Preterm, low birth-weight babies may need new hips in adulthood
Researchers from Monash University have found that low birth weight and preterm birth are linked to increased risk for osteoarthritis-related hip replacements in adulthood.
However, the findings published in the American College of Rheumatology (ACR) journal, Arthritis Care & Research, also indicate that low birth weight and pre-term babies were not at greater risk of knee arthroplasty due to osteoarthritis as adults.
Symptoms of osteoarthritis range from mild to severe and include pain, stiffness, and swelling of joints. Osteoarthritis is the most common cause of disability, with medical evidence reporting osteoarthritis of the knees and hips totalling 71 million years lived with disability (2010)—a worldwide increase of 64 per cent since 1990.
Lead investigator, Professor Flavia Cicuttini in the Department of Epidemiology and Preventive Medicine said: “Currently there are no disease-modifying medications available to treat osteoarthritis, which makes understanding the risk factors associated with osteoarthritis so important for improving prevention of this disabling disease.”
Previous research found that low birth weight and preterm birth have been linked to hypertension, cardiovascular disease, insulin resistance and reduced bone mass in adulthood. With understanding of these adverse outcomes, the research team set out to investigate if low birth weight and preterm birth also played a role in increase risk of joint replacement surgery as adults.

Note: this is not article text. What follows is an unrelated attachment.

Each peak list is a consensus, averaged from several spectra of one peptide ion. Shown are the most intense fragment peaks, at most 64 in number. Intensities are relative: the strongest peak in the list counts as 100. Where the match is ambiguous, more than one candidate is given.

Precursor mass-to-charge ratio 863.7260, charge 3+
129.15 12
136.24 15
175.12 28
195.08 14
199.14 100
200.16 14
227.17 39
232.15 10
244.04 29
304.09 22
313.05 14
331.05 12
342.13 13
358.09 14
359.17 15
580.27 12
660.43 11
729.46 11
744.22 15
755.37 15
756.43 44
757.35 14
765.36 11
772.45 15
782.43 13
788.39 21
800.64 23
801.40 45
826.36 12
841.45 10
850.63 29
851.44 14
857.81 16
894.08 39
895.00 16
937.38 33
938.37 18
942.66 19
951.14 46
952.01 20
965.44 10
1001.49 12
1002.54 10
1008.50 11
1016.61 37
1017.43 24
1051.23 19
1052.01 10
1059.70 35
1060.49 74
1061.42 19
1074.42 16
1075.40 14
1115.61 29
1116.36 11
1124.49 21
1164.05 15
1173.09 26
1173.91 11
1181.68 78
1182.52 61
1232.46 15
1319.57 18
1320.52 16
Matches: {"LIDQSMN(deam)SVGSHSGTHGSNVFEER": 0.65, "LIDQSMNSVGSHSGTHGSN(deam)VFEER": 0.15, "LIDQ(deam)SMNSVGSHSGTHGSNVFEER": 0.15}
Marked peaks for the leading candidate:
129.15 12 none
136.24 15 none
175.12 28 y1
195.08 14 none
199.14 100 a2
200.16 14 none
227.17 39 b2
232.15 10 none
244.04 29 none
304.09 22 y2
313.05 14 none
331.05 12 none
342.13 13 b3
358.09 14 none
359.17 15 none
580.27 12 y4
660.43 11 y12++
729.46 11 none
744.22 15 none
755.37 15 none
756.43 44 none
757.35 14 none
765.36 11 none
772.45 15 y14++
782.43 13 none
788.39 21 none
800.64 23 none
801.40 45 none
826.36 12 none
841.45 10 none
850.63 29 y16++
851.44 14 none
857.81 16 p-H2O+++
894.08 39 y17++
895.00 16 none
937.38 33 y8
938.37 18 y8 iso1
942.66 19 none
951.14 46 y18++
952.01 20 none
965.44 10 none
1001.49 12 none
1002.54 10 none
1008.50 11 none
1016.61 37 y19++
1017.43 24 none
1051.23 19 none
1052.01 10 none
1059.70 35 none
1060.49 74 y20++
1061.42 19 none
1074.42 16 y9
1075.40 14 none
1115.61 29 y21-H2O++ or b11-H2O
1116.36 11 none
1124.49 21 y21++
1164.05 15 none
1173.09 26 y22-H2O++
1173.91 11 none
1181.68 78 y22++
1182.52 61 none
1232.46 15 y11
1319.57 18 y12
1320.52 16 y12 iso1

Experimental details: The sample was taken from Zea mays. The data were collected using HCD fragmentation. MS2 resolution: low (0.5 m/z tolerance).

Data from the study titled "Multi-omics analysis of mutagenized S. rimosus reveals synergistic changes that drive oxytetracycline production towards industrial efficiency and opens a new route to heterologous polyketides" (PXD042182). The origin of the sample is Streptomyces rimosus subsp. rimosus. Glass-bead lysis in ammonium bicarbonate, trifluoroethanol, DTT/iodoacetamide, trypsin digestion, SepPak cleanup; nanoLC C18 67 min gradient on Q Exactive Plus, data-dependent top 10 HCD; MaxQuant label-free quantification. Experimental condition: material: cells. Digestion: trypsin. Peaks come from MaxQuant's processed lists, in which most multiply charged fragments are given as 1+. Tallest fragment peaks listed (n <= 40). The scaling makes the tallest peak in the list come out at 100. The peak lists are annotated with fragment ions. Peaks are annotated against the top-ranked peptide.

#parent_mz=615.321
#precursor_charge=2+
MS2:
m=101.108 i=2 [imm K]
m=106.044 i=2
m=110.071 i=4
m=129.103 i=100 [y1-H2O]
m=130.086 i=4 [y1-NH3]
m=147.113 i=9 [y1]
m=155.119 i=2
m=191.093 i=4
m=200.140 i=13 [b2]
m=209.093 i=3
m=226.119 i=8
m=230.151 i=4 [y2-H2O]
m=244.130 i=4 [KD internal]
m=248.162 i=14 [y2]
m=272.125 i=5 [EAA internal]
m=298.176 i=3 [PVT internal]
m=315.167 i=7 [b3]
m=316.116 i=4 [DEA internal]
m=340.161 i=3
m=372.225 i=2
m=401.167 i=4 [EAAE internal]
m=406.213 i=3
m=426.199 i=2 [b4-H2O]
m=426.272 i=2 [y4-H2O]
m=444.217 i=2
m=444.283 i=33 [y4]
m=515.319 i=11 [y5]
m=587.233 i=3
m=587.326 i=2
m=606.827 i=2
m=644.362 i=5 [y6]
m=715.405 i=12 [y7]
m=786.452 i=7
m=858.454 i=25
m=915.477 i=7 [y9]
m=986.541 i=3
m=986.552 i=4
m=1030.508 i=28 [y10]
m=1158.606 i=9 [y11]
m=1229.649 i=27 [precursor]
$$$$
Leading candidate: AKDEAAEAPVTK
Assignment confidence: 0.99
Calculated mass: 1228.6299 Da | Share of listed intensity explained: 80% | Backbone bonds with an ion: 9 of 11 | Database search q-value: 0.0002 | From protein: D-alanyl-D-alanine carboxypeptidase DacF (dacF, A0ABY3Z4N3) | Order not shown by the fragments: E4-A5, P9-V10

The present study used data from 3,604 participants of the Australian Diabetes, Obesity and Lifestyle Study who 40 years-of-age or older at the time data of joint replacement surgeries were collected. Participants provided information about their weight at birth and if they were prematurely delivered. The participants’ records were then linked to knee and hip replacements due to osteoarthritis (2002-2011) data from the Australian Orthopaedic Association National Joint Replacement Registry.
Of the participants, 116 had knee replacement surgery and 75 underwent hip arthroplasty for osteoarthritis. Low birth weight and preterm birth were linked to increase incidence of hip arthroplasty independent of age, sex, body mass index (BMI), education level, hypertension, diabetes, smoking and physical activity. Researchers found no significant association between low birth weight or preterm birth and knee replacement surgery.
“Our findings suggest that individuals born prematurely or with low birth weight are more likely to need hip replacement surgery for osteoarthritis in adulthood,” Professor Cicuttini said.
“While further investigation is needed to confirm these findings, identifying those at greatest risk for hip osteoarthritis and providing early interventions may help reduce the incidence of this debilitating disease.”